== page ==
and then to pinkish-purple

Those lucky enough to own one of these chameleon gems remark that it’s like owning two different jewels at the same time. Each stone is unique and possesses its own character. Personally I adore them and keep a weather eye out for new listings at auctions and for designers brave enough to use them in their collections. I covet them as unashamedly as a fashionista who longs for an Hermes Birkin bag.

Paradoxically a gem’s rarity can keep it relatively unknown, an example of this illustrated by the response from some jewellers I’ve spoken to who’ve never seen a colour-change sapphire. “Do you mean Alexandrite?” one once replied, citing the better-known green to red colour-changing stone first discovered in Russia in the early 19th century and popularised by leading jewellers including Tiffany. No actually I didn’t, but while on the subject of Alexandrite I’ll be posting soon about this amazing stone.

But let’s turn back to sapphires. Rarity and a lack of knowledge play a part in this more cautionary tale: I remember a few years ago being told by a friend about how a provincial auction house once listed a Belle Epoque ring with a bluish-purple stone as ‘an early twentieth century ring with large amethyst-type stone’. The guide price was in the low hundreds. My friend had seen the ring and said that the colour seemed different depending on the lighting. He thought little of it at the time. The ring ended up selling for a good few thousand pounds, and in my mind there’s no doubt that someone thought it actually contained a rare colour-change sapphire. It caused a stir for five minutes or so – antique dealers seem love it when an auction house ‘misses’ something and apparently the rumours were flying around the sale-room after the gavel fell. So assuming a large rare sapphire was mis-sold as an ‘amethyst-type stone’ the sale price was probably a fraction of its true value. Sadly without a full gemological report to confirm variety, origin, and any treatment to the stone it was never destined to realise its true value.

In the photos at the top of the article you can see a 15ct Art Deco sapphire ring under different lighting conditions: it appears blue or violet in daylight (candescent light), yet the same stone exhibits a remarkable change of colour to pinkish-purple in incandescent (in this case lamp) light. This is a colour-change sapphire in the true sense of the word.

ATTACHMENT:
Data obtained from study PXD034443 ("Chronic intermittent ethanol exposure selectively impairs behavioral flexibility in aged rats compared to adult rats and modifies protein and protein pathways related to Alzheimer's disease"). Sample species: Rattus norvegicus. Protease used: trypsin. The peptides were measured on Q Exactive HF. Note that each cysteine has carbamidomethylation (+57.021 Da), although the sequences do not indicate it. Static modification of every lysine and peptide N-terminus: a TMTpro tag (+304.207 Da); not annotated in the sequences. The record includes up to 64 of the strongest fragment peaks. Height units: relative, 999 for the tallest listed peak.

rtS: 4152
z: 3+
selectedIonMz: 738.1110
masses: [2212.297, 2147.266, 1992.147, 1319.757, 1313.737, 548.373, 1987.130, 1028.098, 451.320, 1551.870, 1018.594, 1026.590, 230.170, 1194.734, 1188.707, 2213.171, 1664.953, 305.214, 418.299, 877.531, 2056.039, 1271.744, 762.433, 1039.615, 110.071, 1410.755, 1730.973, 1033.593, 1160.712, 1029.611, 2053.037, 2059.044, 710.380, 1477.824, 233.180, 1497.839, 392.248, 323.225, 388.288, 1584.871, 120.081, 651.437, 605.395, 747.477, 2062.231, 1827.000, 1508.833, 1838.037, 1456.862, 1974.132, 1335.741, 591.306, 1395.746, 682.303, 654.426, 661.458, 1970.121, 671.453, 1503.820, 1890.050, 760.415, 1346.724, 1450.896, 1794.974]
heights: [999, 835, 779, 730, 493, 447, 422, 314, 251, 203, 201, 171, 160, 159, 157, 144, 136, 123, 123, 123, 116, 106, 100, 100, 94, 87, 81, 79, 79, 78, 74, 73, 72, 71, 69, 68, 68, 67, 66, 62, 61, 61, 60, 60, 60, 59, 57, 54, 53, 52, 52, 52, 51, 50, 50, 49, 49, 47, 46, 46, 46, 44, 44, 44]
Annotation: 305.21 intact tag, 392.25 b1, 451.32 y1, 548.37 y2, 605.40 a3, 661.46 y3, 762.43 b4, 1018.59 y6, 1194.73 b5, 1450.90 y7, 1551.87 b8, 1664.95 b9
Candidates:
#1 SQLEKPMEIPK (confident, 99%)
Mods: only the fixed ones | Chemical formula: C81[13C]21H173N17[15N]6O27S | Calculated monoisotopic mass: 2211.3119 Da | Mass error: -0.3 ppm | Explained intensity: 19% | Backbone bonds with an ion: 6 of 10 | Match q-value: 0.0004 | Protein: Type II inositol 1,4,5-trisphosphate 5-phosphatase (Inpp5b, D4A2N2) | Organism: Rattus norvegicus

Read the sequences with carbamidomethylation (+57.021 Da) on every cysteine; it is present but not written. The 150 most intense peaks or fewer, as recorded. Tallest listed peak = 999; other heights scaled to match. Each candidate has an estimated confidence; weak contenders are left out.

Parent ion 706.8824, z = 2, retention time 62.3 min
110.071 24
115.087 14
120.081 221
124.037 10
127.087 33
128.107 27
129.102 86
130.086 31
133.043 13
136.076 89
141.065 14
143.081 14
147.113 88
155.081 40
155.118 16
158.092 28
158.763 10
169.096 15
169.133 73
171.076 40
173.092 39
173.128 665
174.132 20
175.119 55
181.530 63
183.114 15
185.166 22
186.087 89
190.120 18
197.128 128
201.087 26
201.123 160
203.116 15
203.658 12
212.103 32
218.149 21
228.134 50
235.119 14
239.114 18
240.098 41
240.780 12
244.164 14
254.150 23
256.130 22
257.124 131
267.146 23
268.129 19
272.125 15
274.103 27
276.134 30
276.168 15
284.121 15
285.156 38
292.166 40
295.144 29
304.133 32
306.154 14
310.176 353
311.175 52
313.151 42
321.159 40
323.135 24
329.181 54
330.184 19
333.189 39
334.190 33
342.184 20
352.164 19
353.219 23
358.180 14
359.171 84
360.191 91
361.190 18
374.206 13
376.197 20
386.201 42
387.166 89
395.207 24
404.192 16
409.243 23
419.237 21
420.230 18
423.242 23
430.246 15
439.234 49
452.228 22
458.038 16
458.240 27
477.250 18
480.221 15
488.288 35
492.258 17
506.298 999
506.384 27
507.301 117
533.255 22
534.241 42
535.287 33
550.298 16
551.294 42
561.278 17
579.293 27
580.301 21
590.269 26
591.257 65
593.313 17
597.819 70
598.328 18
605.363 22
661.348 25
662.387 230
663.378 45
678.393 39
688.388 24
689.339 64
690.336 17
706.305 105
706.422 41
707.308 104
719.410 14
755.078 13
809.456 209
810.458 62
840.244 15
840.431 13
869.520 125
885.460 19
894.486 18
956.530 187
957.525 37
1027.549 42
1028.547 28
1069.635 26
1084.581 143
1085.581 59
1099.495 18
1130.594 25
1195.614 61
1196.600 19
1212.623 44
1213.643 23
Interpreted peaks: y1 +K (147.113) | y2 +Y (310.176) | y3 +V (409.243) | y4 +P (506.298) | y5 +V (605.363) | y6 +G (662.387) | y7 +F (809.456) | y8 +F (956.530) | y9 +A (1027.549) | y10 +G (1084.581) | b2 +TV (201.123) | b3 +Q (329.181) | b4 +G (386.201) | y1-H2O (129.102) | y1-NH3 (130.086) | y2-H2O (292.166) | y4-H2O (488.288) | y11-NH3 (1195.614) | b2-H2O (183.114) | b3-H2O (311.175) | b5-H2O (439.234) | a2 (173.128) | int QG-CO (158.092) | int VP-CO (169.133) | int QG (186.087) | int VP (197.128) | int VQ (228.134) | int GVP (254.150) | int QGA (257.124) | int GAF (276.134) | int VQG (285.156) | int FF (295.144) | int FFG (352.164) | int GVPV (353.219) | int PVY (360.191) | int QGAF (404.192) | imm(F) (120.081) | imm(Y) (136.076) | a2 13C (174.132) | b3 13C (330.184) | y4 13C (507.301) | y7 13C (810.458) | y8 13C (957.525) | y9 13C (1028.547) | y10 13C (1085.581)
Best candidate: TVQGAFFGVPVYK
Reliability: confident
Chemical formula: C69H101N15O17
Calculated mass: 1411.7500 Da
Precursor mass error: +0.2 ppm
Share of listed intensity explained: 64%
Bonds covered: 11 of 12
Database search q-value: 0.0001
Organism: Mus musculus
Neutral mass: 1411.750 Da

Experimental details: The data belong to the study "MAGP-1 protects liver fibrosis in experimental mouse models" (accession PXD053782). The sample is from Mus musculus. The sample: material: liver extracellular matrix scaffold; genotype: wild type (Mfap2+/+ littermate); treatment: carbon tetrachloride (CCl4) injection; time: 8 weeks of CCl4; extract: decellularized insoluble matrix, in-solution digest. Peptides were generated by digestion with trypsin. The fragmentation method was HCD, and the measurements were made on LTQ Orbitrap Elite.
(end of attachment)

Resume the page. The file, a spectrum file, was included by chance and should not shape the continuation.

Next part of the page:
A shift in colour, such as a subtle change from one shade of blue to another, is seen much more often than the rare and sought-after phenomenon of full colour change. When you’ve worn a colour-change stone it’s really hard to get excited about something that merely shifts colour to a slight degree.

Connoisseurs and collectors of these stones value them according to the degree of colour change above all other criteria, rating the change as weak, moderate or strong.

Many excellent examples of colour-change sapphires on the market come from mines in Sri Lanka (Ceylon) where they are still found to this day, although stones are also mined in Thailand and in parts of Africa. It is rare to find examples weighing in excess of 5 carats, and even more difficult to find larger examples that haven’t been heated to improve their colour.

A 1930s colour-change sapphire sautoir with an exceptionally large and impressive 76.11 carat stone was sold by Sotheby’s in Geneva in their Magnificent Jewels Sale in November 2011.

Something once considered a rarity reserved for gemstone collectors, these gems are now regularly achieving astounding sums at auction. In the November 2015 Magnificent Jewels Sale at Christie’s in Geneva, a 16.81 carat unheated colour-change Ceylon (Sri Lanka) sapphire ring realised CHF 389,000 ($388,485).

The Natural Sapphire Company has a great selection of sapphires in a variety of colours including some spectacular colour-change examples ranging from under a carat up to a little over 16 carats (as of June 2017). The great thing is that many of the sapphires come with full gemological reports from laboratories such as the GIA.











The photos above show a 5.08 carat violet to purple colour-change cushion-cut sapphire from The Natural Sapphire Company. The stone is unheated and untreated. It comes with a GIA certificate. This stone and a full inventory of sapphires, rubies, and jewellery can be viewed on the website www.thenaturalsapphirecompany.com  (photo courtesy of The Natural Sapphire Company)

It seems like the secret of these amazing stones might finally be coming out. Jewel Citizen will be closely monitoring top jewellery auctions and designer trends for further developments.